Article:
Chapter 3 Mary

Finally, after a long, wet walk, Lanky got home. The closing of the door brought a boatload of comfort to him, as he was effectively shutting everyone out. All the bratty children who wanted to trash talk about his dead father, all the people who wanted to wish him condolences. All of those people; everyone who would rub in his face the fact that his father was, in fact, dead.

Lanky rubbed his eyes and made his way to the dining room. He yawned, considering changing his mind and going up to the bedroom. Ultimately, he just took a seat on the couch as the family cat, Twinkie, came up and sat on his lap. Twinkie meowed and rubbed her head against his chest, practically demanding that the inferior being Lanky satisfy her need for attention. Lanky relented and scratched her head.

He sighed. His mom would probably be home soon. He figured he should spend some time with her. But after he did, he would need to sort through some of his problems. For example, he needed to decide where to go. Within the next week or so, he planned on getting out of this town. Again. He hoped beyond all hope that he could put the past behind him and start anew. And, of course, the only true way that he could do that was by buying a house somewhere far away from here. It didn't even have to be a house; it could be an apartment or a condo… heck, it could even be a trailer. It just had to be something, and it had to be far, far away.

Lanky pulled himself up, causing Twinkie to jump off his lap and bounce onto the floor. Lanky put his hands in his pockets and made his way over to the computer room. If he was going to bolt out of town as soon as humanly possible, he needed to look for housing. He lowered himself into the computer chair and went to a realtor website. He scrolled through the different places for lodging, his eyes particularly fascinated by the options present. The only problem was that the rent was particularly steep for a lot of these places, and that was before the cost for utilities was taken into account.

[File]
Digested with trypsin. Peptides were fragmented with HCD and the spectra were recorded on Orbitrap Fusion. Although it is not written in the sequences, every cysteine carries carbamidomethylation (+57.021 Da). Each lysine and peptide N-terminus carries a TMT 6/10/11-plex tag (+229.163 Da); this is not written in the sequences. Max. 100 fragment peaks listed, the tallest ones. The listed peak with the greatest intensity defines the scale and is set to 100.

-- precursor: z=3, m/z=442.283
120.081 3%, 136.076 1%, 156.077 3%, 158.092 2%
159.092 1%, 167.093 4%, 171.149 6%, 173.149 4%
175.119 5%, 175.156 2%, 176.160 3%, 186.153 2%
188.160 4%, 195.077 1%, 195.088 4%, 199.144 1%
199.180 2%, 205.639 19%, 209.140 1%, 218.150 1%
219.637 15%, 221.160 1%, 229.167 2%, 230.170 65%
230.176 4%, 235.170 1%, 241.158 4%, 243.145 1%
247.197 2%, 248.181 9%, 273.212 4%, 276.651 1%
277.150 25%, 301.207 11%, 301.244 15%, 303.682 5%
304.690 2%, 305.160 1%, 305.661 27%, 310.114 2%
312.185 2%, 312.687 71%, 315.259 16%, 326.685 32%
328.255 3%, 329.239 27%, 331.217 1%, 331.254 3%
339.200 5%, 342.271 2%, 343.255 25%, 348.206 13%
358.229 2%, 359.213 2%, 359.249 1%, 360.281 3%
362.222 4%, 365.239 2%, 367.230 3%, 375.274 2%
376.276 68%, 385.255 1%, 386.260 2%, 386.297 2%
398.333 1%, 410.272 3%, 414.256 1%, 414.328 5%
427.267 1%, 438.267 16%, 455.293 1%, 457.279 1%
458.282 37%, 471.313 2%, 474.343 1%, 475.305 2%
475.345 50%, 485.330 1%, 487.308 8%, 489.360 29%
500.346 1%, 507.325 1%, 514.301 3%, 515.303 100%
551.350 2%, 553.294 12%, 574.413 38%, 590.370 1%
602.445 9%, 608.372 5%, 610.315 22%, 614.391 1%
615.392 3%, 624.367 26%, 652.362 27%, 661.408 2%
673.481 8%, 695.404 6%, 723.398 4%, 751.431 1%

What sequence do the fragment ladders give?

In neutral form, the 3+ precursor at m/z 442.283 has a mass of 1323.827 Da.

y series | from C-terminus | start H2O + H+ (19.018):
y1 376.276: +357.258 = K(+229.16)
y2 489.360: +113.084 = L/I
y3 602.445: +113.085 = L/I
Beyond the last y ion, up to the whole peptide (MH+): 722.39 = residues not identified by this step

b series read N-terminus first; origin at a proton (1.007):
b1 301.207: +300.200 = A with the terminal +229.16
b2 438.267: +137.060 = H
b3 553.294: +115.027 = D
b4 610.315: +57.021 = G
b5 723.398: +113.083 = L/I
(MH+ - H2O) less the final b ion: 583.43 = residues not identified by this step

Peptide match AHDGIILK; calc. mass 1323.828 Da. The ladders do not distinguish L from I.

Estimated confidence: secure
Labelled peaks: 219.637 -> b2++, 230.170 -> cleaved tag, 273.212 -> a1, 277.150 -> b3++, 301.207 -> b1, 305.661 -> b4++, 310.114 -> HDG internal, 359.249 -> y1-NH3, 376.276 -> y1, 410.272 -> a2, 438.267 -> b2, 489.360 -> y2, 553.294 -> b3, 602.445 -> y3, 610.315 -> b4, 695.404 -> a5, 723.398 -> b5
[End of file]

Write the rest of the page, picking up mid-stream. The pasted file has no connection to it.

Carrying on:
This prompted Lanky to think. He wondered if there were any places that he could work. He didn't care where they were; he could always commute. He just needed to find a job, and find it quickly.

"Lanky?"

Lanky let out a breath and turned away from the computer screen. His mother came into the computer room, still wearing her dripping wet clothes from the funeral. "What are you doing? Why did you leave?"

Lanky ran his hands through his lime green hair. "I just...I had to get away Mom. It wasn't anything personal, it was just...I couldn't exactly stay."

Mary nodded, her eyes shining with concern. She approached and held Lanky's head to her chest in an embrace. Lanky returned it, for not only was it proper etiquette, it would also comfort Mary. She was clearly crying, if her sniffles were any indication. She stroked Lanky's back, sniffling and whimpering up a storm. Lanky felt his heart break all over again.

Curse you Dad. Curse you for leaving such a beautiful woman alone in this world. Curse you for turning Mary Sykes into a widow.

Mary pulled away, allowing Lanky some time to collect his thoughts. His mother was already dealing with a boatload of stress after the funeral. She would have to deal with the incessant problems brought upon by relatives, paperwork, and the like. She would obviously be way in over her head.